In 1977, Yuko Chino began a faith named Chino-Shoho in Tokyo. The new religion used aspects of Buddhism, Christianity and New Age beliefs. Chino's followers thought she was the new messiah, after Buddha, Jesus and Moses. 
Pana Wave became a scientific arm of Chino-Shoho, merging the religion and spirituality with political activism. A laboratory was created to research the electromagnetic waves, which they saw as the enemy. When their leader got sick during the 1990s, the blame was put on those same waves, which are also deemed responsible for climate change and other environmental damage. 
Followers of Pana Wave wear only white cloth, which they believe blocks the harmful waves. They also appear unannounced at the sites of various Japanese environmental disasters. For example, when a bearded seal named Tama-chan was spotted in the Tama river in Tokyo, a group creatively named The Society That Thinks About Tama-chan appeared asking for permission to return him to the arctic—that group was actually a cover for Pana Wave. 

4. The biker's church

biker church
Having emerged from the rough background of 'scooter trash' biker culture in 1997 with addictions and a criminal past, Garner “Hillbilly” Foster found a new lease of life through his Christian faith. This rebirth prompted him to establish Capital City Bikers Churches, places of worship for bikers on the road.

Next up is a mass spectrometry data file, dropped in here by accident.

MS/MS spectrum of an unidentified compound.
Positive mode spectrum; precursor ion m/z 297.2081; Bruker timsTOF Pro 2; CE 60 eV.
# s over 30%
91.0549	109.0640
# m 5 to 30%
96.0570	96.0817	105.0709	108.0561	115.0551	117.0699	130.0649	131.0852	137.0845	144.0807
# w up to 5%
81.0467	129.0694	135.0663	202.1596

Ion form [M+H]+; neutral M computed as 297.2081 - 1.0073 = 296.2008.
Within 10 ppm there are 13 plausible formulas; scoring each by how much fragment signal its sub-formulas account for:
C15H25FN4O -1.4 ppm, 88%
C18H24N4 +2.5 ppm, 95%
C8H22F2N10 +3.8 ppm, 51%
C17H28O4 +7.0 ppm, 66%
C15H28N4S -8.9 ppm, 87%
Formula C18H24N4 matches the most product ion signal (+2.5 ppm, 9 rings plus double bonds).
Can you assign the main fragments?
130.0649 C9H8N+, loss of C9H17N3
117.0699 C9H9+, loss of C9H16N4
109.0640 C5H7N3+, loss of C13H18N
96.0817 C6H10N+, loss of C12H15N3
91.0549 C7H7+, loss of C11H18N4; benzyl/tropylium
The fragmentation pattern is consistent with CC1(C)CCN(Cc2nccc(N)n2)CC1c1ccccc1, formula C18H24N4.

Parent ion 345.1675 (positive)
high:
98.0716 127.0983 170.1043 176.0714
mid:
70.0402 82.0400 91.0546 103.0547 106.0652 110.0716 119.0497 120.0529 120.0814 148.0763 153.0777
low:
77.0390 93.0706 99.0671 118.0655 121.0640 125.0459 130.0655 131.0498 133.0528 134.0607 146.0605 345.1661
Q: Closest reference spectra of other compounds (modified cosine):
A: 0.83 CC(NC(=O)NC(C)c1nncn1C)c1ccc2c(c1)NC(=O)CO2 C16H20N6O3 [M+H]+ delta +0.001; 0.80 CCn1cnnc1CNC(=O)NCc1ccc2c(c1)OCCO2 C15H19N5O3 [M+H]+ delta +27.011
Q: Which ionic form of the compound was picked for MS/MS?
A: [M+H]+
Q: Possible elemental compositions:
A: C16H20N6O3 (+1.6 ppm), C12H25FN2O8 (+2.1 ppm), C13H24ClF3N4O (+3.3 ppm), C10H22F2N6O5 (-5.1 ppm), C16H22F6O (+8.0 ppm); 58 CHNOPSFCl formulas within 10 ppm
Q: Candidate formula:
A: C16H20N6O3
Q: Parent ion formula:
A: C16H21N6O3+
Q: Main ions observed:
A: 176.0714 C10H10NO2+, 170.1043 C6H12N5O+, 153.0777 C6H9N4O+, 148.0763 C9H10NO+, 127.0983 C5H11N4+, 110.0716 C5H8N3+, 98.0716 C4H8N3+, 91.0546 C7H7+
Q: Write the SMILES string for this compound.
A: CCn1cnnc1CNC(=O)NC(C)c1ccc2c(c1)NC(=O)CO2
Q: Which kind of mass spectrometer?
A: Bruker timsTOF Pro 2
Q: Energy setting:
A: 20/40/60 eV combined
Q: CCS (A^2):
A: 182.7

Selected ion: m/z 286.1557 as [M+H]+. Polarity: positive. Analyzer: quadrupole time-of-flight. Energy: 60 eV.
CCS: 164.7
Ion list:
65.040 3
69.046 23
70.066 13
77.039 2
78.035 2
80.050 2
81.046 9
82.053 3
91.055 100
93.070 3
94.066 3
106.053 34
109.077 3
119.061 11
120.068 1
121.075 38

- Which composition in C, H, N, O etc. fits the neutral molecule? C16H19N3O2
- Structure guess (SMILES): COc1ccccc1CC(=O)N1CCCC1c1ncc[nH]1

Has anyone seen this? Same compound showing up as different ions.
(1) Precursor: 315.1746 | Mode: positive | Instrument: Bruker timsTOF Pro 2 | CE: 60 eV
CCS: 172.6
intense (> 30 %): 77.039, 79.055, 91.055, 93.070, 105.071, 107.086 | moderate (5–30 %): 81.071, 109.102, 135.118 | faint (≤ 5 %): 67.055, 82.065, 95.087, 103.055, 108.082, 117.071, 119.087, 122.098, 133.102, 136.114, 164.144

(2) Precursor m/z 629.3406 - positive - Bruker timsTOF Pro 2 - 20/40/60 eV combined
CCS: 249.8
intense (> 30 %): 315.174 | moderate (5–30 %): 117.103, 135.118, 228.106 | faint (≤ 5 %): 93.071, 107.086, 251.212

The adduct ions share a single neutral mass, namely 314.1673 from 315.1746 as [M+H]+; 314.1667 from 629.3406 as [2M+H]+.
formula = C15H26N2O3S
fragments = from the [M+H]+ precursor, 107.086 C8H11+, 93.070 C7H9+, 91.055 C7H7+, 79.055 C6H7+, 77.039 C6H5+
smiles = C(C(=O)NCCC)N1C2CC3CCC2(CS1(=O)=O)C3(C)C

Designed to have a clubhouse atmosphere, these churches boast non-alcoholic bars, pool tables, lounges and live house bands. 
The average attendance is an impressive 3000 and the churches also host rodeo and roast events as well as all sorts of biker parties. 

6. Jediism 

Image via Church of Jediism
In 2008, 23-year-old Daniel Jones founded the Church of Jediism in the UK, claiming that there were "more Jedi than Scientologists in Britain". In 2009, 405,179 British people officially recorded Jediism as their religion.
The church website describes itself as a "community of like-minded Star Wars and Sci-Fi fans who communicate through the common love for the way Jedi are portrayed in the movies and the values they stand for."
Celebrity believers include Thomas Ian Nicholas, Warwick Davis and Gail Porter. 

7. The Maradonian Church 

Image via On Cuba
Created by a core of super fans, Iglesia Maradoniana is a religion that formed to worship the retired Argentine football player Diego Maradona. 
The faith was first founded on October 30, 1998, Maradona's 38th birthday. Iglesia Maradonians have their own Lord's prayer as well as 10 holy commandments: 
  1. The ball is never soiled
  2. Love football above all else
  3. Declare unconditional love for Diego and the beauty of football
  4. Defend the Argentina shirt
  5. Spread the news of Diego's miracles throughout the universe
  6. Honour the temples where he played and his sacred shirts
  7. Don't proclaim Diego as a member of any single team
  8. Preach and spread the principles of the Church of Maradona
  9. Make Diego your middle name
  10. Name your first son Diego
Not all Argentinians welcome the new religion as many think the player's history of drug problems make him an insulting choice for a national hero.